It may be observed also of Isaiah, that in the first part of his prophecy the idea of an exalted or triumphant Messiah is chiefly dwelt upon; in the latter part, he presents more prominently the idea of the suffering Messiah. The reason may have been, that the object in the first part was to console the hearts of the nation under their deep and accumulated calamities, with the assurance that their great Deliverer would come. In the latter part, which may not have been published in his life, the idea of a suffering Messiah is more prominently introduced. This might have been rather designed for posterity than for the generation when Isaiah 54ed; or it may have been designed for the more pious individuals in the nation rather than for the nation at large, and hence, in order to give a full view of the Messiah, he dwelt then on his sufferings and death; see Hengstenberg's Christol. vol. i. pp. 153, 154.
(3) Another peculiarity, which may arise from the nature of prophecy here presented, may have been that the mind of the prophet glanced rapidly from one thing to another. By very slight associations or connections, as they may now appear to us, the mind is carried from one object or event to another; and almost before we are aware of it, the prophet seems to be describing some point that has, as appears to us, scarcely any connection with the one which he had but just before been describing. We are astonished at the transition, and perhaps can by no means ascertain the connection which has subsisted in view of the mind of the prophet, and which has led him to pass from the one to the other. The mental association to us is lost or unseen, and we deem him abrupt, and speak of his rapid transitions, and of the difficulties involved in the doctrine of a double sense. The views which I am here describing may be presented under the idea of what may be called the laws of prophetic suggestion; and perhaps a study of those laws might lead to a removal of most of the difficulties which have been supposed to be connected with the subject of a spiritual meaning, and of the double sense of the prophecies.
In looking over a landscape; in attempting to describe the objects as they lie in view of the eye - if that landscape were not seen by others for whom the description is made - the transitions would seem to be rapid, and the objects might seem to be described in great disorder. It would be difficult to tell why this object was mentioned in connection with that; or by what laws of association the one suggested by the other. A house or tree; a brook, a man, an animal, a valley, a mountain, might all be described, and between them there might be no apparent laws of close connection, and all the real union may be that they lie in the same range, in view of him who contemplates them. The "laws of prophetic suggestion" may appear to be equally slight; and we may not be able to trace them, because we have not the entire view or grouping which was presented to the mind of the prophet. We do not see the associations which in his view connected the one with the other.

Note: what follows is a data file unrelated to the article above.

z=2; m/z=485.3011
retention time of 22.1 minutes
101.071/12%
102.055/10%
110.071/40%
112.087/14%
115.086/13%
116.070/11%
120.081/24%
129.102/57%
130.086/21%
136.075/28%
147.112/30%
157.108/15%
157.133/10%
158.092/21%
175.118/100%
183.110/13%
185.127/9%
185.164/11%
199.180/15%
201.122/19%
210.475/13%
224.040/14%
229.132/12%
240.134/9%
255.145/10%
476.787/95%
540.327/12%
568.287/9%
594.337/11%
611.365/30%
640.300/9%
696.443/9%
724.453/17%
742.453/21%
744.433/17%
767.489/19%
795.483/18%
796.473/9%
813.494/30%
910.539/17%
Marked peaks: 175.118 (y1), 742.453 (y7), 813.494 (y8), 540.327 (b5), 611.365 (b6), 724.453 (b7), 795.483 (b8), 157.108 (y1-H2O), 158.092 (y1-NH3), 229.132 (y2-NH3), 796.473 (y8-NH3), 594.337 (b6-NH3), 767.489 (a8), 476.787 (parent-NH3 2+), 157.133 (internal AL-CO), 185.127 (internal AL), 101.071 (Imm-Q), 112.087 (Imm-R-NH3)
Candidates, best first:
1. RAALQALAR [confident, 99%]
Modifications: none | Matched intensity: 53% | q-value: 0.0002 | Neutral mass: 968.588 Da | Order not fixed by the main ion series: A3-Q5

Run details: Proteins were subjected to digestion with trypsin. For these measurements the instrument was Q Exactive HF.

To him, there may have been no double sense. He may have described objects singly as they appeared to him. But they may have lain near each other. They may have been so closely grouped that he could not separate them even in the description. The words appropriate to the one may have naturally and easily fallen into the form of appropriate description of the other. And the objects may have been so contiguous, and the transition in the mind of the prophet so rapid, that he may himself have been scarcely conscious of the change, and his narrative may seem to flow on as one continued description. Thus, the object with which he commenced, may have sunk out of view, and the mind be occupied entirely in the contemplation of that which was at first secondary. Such seems to have been, in a remarkable manner, the uniqueness of the mind of Isaiah. Whatever is the object or event with which he commences, the description usually closes with the Messiah. His mind glances rapidly from the object immediately before him, and fixes on that which is more remote, and the first object gradually sinks away; the language rises in dignity and beauty; the mind is full, and the description proceeds with a statement respecting the Prince of Peace. This is not double sense: it is rapid transition under the laws of prophetic suggestion; and though at first some object immediately before the prophet was the subject of his contemplation, yet before he closes, his mind is totally absorbed in some distant event that has been presented, and his language is designedly such as is adapted to that.